The ding dong affairs between the warring freight forwarders and the terminal operators over the controversial issue of demurrage waivers left much to be desired.
It has left one wondering who wins this dog fight between the service providers and the service buyers.
As the freight forwarders and their principals agitate for suspension of charges on accumulative storage and demurrage, the operators on the other hand; explore every window to maximise profits.
The opposing stands of the two parties have however led to no love lost between two supposed business partners.
The Nigerian Ports Authority (NPA) had given a directive to shipping lines operating in Nigerian seaports to grant waivers on cargoes that were imported into the country during the Covid-19 lockdown
The terminal operators didn’t say or give reasons why they reneged hence the imbroglio that later took place in the port but it is pertinent to acknowledge the tenet of profit in businesses.
The operators had invested into the businesses to make profits and to break even and any policy that will mitigate that purpose will not be easily accepted except there is a cogent reasons for that or at best an alternative.
The freight forwarders last week locked up the entrance doors of one of the leading seaport terminals at Apapa over the failure of the terminal operators to comply with the NPA on demurrage waivers for goods stored there during the lockdown.
The waivers were later extended by another two weeks till April 26 following the extension of the Covid-19 lockdown by the Federal Government.
Some terminal operators had refused to comply with the NPA directive, hinging their excuses on the fact that the terms of the waiver agreement needed to be well documented and deliberated upon by the Federal Government and the operators.
Following the refusal of the terminal operators to grant the waivers, freight forwarders under the five major associations in the sector held a meeting last Thursday with the Apapa Port Manager, Ms Funmilayo Olotu and decided to stop all their members from taking delivery of cargoes.
The National Coordinator, Save Nigeria Freight Forwarders, Dr. Osita Chukwu, in a chat confirmed the position of the freight forwarders as to locking the entrance door to the terminal and preventing agents from going in to do business.
“We have stopped all terminal delivery orders. The terminal operators had complied before but they reversed the waivers, saying that they were going to debit us for all the waivers they had granted.
“They explained that their foreign head offices had queried the waivers,” he said.
Olotu had promised to call a meeting of all the agents, shipping companies and terminal operators on Monday, to try and resolve the conflict but no one knew if the meeting ever took place.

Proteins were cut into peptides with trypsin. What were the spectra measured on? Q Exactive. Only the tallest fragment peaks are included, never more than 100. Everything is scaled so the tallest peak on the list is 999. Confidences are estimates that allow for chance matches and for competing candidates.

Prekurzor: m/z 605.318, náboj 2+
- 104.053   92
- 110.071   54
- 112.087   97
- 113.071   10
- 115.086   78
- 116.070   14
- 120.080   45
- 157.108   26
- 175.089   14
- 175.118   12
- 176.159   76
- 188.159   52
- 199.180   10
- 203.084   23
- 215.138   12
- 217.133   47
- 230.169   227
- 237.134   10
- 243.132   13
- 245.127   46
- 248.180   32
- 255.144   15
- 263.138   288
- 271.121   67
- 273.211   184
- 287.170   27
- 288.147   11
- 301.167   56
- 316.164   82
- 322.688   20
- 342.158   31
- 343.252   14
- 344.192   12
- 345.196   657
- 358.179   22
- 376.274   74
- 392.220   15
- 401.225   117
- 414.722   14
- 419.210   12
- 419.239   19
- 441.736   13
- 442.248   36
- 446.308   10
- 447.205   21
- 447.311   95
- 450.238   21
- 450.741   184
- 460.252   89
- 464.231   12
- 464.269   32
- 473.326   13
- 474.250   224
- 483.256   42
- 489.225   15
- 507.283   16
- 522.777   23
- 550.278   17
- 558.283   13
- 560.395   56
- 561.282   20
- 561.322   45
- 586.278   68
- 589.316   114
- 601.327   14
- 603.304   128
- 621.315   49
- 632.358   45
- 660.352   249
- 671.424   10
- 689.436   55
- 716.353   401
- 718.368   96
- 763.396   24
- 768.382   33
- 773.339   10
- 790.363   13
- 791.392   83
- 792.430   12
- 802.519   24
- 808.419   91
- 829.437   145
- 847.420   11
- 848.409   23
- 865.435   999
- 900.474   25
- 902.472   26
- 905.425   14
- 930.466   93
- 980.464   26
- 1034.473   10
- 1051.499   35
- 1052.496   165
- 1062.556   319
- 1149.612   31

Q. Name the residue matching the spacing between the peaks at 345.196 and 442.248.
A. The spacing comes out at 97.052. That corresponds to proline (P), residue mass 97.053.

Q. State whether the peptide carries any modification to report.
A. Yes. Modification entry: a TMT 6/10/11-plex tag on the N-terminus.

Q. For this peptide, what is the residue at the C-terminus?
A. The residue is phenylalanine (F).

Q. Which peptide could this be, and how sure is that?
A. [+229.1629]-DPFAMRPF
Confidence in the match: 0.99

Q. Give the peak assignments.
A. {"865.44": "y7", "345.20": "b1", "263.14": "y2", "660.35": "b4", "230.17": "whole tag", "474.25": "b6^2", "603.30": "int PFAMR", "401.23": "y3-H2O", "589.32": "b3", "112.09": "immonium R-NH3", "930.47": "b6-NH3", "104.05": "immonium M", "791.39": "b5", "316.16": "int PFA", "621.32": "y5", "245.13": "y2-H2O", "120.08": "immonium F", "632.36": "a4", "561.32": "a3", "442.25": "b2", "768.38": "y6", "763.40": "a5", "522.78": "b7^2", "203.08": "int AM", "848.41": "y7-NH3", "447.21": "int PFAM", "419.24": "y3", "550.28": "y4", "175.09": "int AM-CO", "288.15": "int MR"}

Meanwhile, in this whole brouhaha, the Seaport Terminal Operators Association of Nigeria (STOAN) had remained silent as freight forwarders and customs brokers proceeded on strike.
Then one begins to wonder if all is well with the group.
STOAN had claimed that its members were not involved in the deliberation even as shipping lines under the umbrella of Shipping Agencies of Nigeria (SAN) have also frowned at the directive of the NPA.
As importers and freight agents continued to lament the harsh business environment, the terminal operators were waiting for the approval of STOAN to adhere to the directive, which intends to alleviate the burden on port users.
The terminal operators’ stand on this issue is worrisome given the assurances that NPA would grant credit notes commensurate to the rental reliefs granted by the operators to consignees for the free storage period.
The attitude of terminal operators who donated hundreds of millions to the Federal Government in the wake of the lockdown as part of contributions to the fight against COVID-19 pandemic had ignored the critical government directive that would have more economic impact on Nigerians.
Observers in the port corridors describe it as a showbiz disposition on the part of terminal operators.
On his part, the General Manager of Five Star Logistics Terminal, Mr Wolfgang Schneider recently said his terminal couldn’t unilaterally implement the directive.
According to him; “we are doing what other terminals are doing”.
A top management staff at the AP Moller Terminal (APMT) Apapa explained that the terminal had begun implementing the directive.
“I can tell you authoritatively that APMT has stopped collecting storage charges.
“When we started complying shouldn’t be an issue. Anyone in doubt can approach the terminal and find out,” he said.
The question remains then why did the clearing agents decide to lock up the entrance to his terminal if his assertions were true?
However, the President of the Association of Nigerian Licensed Customs Agents (ANLCA) Hon. Iju Tony Nwabunike countered the claims of APMT as well as other port terminals on compliance.
He argued that freight forwarders have been subjected to the most hostile working environment.
“We have been pushed harder than we could cope but every index has shown that shipping companies, terminal operators and banks aren’t helping matters.
“How would the freight forwarders carry out this essential services the way government wanted us to do?”